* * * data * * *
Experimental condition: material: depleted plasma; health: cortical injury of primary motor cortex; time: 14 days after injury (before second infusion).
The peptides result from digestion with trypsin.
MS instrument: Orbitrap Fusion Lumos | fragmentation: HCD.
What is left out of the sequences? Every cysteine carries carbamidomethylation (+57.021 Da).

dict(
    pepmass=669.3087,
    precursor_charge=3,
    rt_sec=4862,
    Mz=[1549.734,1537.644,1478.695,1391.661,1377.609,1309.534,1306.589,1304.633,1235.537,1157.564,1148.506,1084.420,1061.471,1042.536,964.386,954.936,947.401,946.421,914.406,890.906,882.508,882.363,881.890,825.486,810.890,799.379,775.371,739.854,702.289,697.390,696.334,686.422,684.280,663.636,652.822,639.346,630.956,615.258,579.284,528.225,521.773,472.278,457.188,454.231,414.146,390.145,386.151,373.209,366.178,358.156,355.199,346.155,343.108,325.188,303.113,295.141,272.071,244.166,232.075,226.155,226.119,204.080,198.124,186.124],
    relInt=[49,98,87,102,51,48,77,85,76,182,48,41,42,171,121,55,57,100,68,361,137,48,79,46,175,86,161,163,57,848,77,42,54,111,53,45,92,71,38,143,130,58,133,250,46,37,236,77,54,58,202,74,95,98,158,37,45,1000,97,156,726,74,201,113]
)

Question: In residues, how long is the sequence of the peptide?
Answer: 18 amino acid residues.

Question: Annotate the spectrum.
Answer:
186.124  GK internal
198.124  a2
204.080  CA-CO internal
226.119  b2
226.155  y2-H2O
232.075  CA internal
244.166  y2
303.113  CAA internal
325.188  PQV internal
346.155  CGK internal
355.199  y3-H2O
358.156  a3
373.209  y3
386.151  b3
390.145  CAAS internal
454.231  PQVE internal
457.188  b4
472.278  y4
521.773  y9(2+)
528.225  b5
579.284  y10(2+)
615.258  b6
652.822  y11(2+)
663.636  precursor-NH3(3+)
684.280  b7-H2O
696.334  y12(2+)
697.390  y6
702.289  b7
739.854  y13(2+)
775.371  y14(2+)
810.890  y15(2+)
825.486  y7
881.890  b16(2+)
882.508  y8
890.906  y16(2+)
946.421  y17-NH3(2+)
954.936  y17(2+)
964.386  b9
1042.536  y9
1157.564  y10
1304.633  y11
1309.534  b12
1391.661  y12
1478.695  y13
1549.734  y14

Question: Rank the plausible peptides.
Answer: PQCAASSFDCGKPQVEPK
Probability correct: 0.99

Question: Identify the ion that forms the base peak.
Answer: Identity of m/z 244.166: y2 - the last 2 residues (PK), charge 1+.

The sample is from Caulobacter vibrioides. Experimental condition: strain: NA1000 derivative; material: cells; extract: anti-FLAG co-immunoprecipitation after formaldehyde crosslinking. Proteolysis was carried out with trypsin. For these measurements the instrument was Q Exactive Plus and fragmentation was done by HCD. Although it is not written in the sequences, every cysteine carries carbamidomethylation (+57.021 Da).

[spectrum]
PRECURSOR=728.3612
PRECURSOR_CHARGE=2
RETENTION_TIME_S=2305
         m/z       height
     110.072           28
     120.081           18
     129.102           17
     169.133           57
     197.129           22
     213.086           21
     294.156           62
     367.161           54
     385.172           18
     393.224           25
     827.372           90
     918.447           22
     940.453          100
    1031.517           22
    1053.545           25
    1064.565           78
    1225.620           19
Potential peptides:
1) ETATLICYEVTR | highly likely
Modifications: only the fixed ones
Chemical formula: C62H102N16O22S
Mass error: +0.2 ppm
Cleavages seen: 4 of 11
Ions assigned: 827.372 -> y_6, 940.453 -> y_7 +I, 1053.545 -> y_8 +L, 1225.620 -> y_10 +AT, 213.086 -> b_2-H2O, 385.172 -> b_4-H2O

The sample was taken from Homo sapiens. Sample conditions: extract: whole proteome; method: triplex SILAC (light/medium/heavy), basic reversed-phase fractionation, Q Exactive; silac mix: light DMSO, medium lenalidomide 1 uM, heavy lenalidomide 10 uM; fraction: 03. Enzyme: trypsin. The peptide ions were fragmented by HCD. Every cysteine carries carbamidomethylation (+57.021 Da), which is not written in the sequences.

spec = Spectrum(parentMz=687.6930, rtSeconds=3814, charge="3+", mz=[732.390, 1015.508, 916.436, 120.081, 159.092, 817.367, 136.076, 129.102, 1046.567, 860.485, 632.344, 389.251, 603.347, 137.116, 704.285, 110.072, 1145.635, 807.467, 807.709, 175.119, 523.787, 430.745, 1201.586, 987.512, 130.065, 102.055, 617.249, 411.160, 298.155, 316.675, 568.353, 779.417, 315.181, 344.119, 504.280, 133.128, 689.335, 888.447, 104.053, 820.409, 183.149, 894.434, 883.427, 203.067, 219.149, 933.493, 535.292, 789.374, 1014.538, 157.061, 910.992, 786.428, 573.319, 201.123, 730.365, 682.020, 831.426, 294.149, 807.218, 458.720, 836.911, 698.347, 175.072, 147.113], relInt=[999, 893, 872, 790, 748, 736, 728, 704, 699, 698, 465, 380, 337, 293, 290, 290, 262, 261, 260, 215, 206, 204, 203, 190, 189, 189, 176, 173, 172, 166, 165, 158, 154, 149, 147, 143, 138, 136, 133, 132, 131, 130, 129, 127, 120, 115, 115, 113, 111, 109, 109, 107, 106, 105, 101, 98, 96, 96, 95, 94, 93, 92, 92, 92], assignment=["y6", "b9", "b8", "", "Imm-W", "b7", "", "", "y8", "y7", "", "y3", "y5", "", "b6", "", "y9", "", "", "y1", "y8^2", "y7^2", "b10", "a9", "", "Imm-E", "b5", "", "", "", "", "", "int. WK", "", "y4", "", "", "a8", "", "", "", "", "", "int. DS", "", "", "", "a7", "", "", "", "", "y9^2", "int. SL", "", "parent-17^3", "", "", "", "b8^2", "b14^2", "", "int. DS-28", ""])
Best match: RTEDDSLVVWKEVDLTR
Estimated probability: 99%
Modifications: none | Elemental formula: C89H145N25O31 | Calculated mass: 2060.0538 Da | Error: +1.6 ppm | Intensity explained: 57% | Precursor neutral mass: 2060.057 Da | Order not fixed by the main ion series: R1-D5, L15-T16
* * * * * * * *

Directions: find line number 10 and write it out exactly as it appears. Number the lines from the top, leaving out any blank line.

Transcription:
    relInt=[49,98,87,102,51,48,77,85,76,182,48,41,42,171,121,55,57,100,68,361,137,48,79,46,175,86,161,163,57,848,77,42,54,111,53,45,92,71,38,143,130,58,133,250,46,37,236,77,54,58,202,74,95,98,158,37,45,1000,97,156,726,74,201,113]